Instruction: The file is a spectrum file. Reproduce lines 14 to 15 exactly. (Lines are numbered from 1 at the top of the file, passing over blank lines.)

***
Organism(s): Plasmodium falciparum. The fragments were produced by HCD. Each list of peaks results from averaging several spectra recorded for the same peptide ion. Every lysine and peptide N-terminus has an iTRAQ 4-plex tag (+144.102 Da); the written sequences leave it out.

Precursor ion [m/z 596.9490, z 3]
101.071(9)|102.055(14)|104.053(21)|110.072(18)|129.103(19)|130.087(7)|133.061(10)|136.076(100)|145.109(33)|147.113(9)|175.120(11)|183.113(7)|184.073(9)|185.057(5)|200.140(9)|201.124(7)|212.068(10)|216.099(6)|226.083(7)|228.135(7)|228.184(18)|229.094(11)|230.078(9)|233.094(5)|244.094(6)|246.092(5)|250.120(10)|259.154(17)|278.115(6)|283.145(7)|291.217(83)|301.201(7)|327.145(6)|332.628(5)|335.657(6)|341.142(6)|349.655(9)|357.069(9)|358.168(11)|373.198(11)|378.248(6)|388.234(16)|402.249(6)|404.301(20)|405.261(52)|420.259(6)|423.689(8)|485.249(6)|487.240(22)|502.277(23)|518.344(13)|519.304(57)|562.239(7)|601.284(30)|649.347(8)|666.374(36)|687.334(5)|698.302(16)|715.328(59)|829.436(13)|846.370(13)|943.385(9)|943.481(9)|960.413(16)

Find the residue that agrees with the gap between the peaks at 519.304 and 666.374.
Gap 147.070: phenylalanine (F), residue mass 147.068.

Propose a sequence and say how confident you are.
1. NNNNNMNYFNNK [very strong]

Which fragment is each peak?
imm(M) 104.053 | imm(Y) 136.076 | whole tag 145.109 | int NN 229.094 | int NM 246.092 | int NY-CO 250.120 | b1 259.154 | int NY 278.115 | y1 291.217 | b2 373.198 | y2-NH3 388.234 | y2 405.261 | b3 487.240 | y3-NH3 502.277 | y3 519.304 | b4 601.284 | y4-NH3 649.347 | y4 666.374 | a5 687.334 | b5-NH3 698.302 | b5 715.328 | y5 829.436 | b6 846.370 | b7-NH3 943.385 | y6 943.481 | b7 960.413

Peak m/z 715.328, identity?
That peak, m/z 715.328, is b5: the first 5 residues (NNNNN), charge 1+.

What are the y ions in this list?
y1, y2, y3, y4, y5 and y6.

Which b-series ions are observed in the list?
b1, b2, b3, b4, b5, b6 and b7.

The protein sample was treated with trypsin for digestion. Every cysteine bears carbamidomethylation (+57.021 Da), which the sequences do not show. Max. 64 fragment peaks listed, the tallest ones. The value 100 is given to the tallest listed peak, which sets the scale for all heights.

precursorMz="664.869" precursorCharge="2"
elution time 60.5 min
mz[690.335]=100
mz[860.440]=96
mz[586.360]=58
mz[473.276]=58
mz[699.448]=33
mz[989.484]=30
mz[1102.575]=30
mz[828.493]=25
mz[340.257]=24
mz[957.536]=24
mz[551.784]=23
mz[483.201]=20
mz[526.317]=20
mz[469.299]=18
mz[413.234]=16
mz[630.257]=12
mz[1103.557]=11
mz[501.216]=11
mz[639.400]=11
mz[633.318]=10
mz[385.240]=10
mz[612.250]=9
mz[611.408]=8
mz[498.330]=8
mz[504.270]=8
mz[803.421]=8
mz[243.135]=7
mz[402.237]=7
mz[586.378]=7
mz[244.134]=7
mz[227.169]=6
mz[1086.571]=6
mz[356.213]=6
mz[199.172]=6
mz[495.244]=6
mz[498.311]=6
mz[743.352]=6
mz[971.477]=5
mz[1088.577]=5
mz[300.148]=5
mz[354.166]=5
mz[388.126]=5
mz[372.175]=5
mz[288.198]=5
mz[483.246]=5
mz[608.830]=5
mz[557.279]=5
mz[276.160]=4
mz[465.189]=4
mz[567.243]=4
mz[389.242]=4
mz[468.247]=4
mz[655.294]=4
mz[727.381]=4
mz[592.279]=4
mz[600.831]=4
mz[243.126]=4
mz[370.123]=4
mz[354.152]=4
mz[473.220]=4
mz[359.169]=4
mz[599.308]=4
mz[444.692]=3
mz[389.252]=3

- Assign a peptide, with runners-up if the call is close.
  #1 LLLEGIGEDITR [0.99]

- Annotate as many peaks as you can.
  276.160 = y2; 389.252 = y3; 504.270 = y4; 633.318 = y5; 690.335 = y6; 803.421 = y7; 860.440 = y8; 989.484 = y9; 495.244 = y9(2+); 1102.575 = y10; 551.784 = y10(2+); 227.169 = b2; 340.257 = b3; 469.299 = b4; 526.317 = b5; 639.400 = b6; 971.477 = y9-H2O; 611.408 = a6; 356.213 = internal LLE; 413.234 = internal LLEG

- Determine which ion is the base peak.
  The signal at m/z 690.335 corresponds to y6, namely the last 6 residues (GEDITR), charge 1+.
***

Which b-series ions are observed in the list?
b1, b2, b3, b4, b5, b6 and b7.